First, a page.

That's something not so difficult to understand: nobody understands quantum physics, says a physicist!
An the whole universe is made of QM;
Ergo; no one understands the universe
QED

You have no idea of the context in which Feynman was speaking, do you? You have no idea who his audience was, what they understood him to be saying, or what actual argument he was developing when he said it. Hell, you don't even know if he was right.

turingtest 3rd October 2021 07:19 AM

All of this has a very familiar ring (ISF from a few years back)- and the repetition hasn't made the "nobody really knows!" wailing any better an argument, it's all still just the usual trying to find a god in the gaps. Seven (and more) years on, and all that's going to happen is the same round-and-round.

Gord_in_Toronto 3rd October 2021 07:22 AM

Quote:

Originally Posted by MaartenVergu (Post 13618278)
“I think I can safely say that nobody understands quantum mechanics.” It is one of the most repeated quotes of Richard Feynman (11 May 1918 – 15 February 1988).

That summarises it all.

What is there to "understand"? We have the equations. The equations work. They make predictions. We use them to engineer products that also work.

Just because QM is different from the macro level world we interact with does not mean it cannot be understood.

P.J. Denyer 3rd October 2021 07:41 AM

Quote:

Originally Posted by Gord_in_Toronto (Post 13618407)
What is there to "understand"? We have the equations. The equations work. They make predictions. We use them to engineer products that also work.

Just because QM is different from the macro level world we interact with does not mean it cannot be understood.

I think what a lot of people fail to understand is that mathematics is a language that describes reality (with great precision) rather than something detached with arbitrary rules used for it's own sake.

shemp 3rd October 2021 12:23 PM

Quote:

Originally Posted by Planigale (Post 13618175)
At least we know what comes after ....

BONG!

No, it was a lot of complaints about the noise. "I moved to this universe for some peace and quiet!"

Norman Alexander 3rd October 2021 03:53 PM

Here's a MUCH better discussion on QM. Start here, perhaps, and then do more research.

https://www.nytimes.com/2019/09/07/o...m-physics.html

Steve 3rd October 2021 04:00 PM

Quote:

Originally Posted by Norman Alexander (Post 13618705)
Here's a MUCH better discussion on QM. Start here, perhaps, and then do more research.

https://www.nytimes.com/2019/09/07/o...m-physics.html

Research? :eek::jaw-dropp:wide-eyed

Hlafordlaes 3rd October 2021 11:16 PM

Yeah, yeah, science is ever evolving, and knowledge is incomplete. However, this does not then lend greater credence to any belief system claiming to "know it all" or deal in absolutes. Sadly, because the "all-knowing" and "eternal truth" memes predate science, the complaint has ever been that because science evolves, it is wrong. Even more tragically, those memes have no grounding of any kind whatsover, and have been a fake, idealized model confusing humanity ever since.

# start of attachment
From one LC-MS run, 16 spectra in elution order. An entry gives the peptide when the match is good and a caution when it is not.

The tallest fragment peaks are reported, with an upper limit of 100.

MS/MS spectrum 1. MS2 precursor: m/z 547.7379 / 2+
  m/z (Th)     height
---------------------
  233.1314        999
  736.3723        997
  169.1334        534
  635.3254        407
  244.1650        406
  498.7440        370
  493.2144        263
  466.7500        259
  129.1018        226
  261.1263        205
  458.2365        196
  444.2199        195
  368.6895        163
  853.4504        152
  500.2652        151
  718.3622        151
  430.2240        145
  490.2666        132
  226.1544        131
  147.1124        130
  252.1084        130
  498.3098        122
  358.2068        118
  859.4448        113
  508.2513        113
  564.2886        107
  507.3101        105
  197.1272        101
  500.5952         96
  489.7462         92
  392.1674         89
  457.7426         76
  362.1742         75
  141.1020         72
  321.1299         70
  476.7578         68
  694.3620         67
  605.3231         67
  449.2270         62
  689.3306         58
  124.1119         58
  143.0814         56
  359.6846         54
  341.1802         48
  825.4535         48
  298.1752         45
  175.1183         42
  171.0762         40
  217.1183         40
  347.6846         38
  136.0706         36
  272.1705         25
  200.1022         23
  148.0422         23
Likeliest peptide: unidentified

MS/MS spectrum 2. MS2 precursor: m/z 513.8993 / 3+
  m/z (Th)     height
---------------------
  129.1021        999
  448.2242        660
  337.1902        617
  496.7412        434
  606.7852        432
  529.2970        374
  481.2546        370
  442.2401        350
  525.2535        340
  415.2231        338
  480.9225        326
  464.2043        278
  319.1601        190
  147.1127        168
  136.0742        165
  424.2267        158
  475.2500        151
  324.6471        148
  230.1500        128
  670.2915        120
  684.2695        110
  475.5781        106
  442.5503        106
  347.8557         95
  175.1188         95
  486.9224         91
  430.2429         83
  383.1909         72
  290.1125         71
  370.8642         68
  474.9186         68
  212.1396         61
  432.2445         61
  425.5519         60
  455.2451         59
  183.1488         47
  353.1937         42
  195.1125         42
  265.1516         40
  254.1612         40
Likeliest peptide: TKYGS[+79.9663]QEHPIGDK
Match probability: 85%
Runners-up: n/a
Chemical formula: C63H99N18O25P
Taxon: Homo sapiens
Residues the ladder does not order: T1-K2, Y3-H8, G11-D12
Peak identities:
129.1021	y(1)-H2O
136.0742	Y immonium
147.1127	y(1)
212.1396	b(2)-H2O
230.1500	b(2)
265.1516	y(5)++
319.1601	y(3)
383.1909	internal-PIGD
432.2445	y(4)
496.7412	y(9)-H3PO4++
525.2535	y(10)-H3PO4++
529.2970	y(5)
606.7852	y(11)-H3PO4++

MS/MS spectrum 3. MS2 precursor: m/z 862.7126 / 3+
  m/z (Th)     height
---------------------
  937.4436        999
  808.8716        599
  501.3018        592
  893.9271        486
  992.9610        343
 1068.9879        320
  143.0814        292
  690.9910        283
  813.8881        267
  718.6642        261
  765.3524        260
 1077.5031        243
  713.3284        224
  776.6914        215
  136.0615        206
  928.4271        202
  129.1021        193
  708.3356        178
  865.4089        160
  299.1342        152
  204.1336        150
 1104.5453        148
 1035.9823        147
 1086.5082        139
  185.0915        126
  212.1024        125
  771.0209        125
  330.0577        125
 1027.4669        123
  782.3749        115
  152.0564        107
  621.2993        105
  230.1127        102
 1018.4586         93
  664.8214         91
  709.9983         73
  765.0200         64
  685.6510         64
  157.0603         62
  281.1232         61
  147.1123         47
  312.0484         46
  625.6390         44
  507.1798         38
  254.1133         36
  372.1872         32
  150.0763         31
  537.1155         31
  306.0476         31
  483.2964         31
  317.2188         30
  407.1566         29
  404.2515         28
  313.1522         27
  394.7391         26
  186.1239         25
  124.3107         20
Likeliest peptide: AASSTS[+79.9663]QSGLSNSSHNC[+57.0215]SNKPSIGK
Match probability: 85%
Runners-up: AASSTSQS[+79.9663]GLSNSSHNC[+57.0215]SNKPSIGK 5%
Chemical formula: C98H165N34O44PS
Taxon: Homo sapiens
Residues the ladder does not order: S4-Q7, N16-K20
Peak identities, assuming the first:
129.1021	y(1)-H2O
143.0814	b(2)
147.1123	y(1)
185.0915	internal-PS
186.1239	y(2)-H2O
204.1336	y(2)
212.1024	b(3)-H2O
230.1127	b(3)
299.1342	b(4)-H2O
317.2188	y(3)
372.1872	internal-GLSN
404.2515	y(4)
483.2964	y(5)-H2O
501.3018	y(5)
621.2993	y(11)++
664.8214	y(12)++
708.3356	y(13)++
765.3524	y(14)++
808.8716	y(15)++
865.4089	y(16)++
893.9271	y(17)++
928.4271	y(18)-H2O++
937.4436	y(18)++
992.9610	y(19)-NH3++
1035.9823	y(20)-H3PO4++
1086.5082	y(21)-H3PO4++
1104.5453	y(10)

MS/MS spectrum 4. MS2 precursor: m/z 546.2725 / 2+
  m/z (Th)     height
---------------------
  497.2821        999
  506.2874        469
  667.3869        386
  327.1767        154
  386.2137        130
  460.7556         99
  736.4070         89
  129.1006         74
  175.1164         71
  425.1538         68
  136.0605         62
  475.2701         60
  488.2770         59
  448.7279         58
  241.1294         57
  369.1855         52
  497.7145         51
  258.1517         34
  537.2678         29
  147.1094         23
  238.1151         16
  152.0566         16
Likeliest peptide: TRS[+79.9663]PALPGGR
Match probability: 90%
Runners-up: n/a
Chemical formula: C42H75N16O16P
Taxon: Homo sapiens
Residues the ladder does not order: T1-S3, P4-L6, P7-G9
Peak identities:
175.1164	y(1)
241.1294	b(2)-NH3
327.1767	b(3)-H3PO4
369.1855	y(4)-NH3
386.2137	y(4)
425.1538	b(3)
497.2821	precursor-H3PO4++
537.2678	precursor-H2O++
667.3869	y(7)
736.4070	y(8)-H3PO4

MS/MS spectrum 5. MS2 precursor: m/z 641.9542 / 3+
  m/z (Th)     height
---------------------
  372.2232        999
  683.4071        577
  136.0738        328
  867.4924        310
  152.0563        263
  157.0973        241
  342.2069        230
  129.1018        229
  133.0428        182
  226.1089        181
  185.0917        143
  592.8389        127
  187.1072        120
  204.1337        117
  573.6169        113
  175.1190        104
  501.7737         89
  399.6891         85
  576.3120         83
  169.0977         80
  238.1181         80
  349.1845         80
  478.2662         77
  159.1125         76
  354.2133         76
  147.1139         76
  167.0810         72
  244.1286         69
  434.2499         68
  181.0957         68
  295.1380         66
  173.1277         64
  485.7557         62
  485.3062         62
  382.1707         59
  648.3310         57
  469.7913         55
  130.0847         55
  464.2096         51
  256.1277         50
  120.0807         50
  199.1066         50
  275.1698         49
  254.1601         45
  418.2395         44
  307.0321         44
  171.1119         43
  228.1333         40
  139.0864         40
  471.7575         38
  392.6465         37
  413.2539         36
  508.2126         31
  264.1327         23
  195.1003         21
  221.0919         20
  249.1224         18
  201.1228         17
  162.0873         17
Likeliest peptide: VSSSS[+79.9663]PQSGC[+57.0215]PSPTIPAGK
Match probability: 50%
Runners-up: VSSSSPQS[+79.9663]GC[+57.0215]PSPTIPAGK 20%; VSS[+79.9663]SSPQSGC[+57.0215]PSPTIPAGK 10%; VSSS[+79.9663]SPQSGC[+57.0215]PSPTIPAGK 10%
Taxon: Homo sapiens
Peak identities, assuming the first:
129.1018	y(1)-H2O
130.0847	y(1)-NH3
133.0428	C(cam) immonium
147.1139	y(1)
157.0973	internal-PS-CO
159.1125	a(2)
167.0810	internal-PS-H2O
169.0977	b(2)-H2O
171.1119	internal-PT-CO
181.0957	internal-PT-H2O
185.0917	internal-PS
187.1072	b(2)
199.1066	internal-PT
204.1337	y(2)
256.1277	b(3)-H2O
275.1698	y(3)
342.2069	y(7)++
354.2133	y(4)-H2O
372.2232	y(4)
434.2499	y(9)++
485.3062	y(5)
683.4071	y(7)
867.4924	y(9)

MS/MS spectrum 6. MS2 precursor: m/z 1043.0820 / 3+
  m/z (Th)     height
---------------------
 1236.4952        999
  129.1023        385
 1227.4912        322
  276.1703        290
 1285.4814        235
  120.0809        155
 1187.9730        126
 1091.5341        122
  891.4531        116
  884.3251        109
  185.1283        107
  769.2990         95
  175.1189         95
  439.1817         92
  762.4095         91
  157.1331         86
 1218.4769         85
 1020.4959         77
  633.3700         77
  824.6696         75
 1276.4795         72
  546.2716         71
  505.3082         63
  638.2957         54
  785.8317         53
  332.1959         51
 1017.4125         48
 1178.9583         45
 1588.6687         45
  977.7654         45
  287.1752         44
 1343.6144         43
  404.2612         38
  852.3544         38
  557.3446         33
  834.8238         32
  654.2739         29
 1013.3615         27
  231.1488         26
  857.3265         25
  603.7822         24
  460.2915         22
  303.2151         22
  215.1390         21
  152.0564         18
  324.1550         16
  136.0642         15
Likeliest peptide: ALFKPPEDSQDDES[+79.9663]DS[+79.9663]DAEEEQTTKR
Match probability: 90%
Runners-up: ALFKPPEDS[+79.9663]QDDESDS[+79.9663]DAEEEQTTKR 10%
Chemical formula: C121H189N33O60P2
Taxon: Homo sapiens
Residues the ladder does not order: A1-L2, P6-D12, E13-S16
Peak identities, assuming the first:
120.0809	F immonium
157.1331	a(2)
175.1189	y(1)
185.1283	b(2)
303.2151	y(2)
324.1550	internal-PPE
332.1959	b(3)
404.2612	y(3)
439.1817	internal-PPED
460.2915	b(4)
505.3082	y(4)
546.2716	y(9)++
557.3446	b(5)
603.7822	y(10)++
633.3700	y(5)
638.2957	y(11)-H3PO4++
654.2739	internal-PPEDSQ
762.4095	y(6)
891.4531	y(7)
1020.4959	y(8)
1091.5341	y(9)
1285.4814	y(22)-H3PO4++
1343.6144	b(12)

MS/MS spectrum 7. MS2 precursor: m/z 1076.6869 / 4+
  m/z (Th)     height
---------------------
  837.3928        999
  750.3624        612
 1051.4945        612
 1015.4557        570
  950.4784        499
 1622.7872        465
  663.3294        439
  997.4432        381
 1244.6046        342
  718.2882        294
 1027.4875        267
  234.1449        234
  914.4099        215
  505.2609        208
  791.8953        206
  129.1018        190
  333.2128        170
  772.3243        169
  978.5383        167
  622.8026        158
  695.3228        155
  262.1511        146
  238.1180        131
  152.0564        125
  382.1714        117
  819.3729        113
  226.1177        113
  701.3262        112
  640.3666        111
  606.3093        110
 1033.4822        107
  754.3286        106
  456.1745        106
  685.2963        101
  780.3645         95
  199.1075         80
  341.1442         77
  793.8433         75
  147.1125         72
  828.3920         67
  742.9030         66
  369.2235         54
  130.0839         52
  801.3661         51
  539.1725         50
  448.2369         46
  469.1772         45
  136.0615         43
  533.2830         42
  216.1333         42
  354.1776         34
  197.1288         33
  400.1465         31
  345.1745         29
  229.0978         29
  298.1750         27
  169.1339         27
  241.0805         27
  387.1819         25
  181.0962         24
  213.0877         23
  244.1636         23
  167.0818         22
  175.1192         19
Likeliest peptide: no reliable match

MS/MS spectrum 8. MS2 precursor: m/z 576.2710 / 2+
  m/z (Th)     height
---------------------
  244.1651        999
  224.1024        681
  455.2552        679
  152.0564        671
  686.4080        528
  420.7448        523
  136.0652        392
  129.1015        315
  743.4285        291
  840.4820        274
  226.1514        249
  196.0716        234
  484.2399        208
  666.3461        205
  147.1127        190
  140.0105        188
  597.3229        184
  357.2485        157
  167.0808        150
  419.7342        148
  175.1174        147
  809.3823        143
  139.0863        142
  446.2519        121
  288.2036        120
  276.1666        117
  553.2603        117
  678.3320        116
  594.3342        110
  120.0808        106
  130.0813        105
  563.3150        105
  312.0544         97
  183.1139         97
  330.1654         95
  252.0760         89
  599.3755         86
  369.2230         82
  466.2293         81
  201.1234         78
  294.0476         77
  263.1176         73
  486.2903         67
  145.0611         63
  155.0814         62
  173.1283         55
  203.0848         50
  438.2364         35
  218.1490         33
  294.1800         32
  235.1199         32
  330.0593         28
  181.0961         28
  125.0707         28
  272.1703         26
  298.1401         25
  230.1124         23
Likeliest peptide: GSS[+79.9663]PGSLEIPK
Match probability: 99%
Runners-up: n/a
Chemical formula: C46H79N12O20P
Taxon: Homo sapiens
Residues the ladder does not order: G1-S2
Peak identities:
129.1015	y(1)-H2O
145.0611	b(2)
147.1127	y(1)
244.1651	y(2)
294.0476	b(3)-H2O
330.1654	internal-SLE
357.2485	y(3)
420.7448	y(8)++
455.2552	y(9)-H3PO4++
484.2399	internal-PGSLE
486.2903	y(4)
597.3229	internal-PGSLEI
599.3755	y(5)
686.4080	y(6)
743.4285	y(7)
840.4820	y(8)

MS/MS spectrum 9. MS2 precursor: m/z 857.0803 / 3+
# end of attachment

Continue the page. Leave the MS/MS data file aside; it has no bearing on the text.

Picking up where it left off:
Fact of the matter is, you can't even boil an egg with faith, leading to "egg on your faith".

RolandRat 3rd October 2021 11:39 PM

Quote:

Originally Posted by Hlafordlaes (Post 13618906)
Fact of the matter is, you can't even boil an egg with faith

Have you tried?

Susheel 4th October 2021 12:27 AM

Quote:

Originally Posted by RolandRat (Post 13618915)
Have you tried?

Like asking have you tried to fly by tying a red cape around your neck and jumping off the terrace, isn't it?

catsmate 4th October 2021 12:55 AM

Quote:

Originally Posted by Planigale (Post 13618175)
At least we know what comes after ....

BONG!

The Big Bong......
There's something there.
:D

Kid Eager 4th October 2021 12:56 AM

Quote:

Originally Posted by Susheel (Post 13618943)
Like asking have you tried to fly by tying a red cape around your neck and jumping off the terrace, isn't it?

To test this properly, we should attempt to boil an egg by tying a red cape around your neck and jumping off the terrace. If done properly, it will make time more understandable.

Craig4 4th October 2021 04:55 AM

Quote:

Originally Posted by MaartenVergu (Post 13618128)
What are you talking about? Again? I'm new here on the forum. What 'again'?

Uh...maybe there's some background reading you should have done.

Craig4 4th October 2021 04:59 AM

Quote:

Originally Posted by MaartenVergu (Post 13618227)
Do you agree that some things we will never know because our ape brain can't possible graps it?

Newton said something similar about orbital mechanics as I recall. That, it turns out, didn't age well.

Craig4 4th October 2021 05:01 AM

Quote:

Originally Posted by MaartenVergu (Post 13618265)
It's easy to write it on paper in a book you call 'mathematics'.
It's more difficult to really grasp the weight of these concepts.

Wait. All this is about your math anxiety? I was never very good in math either but I didn't tell Stephan Hawking and Neil DeGrass Tyson to go home and stop messing about with it.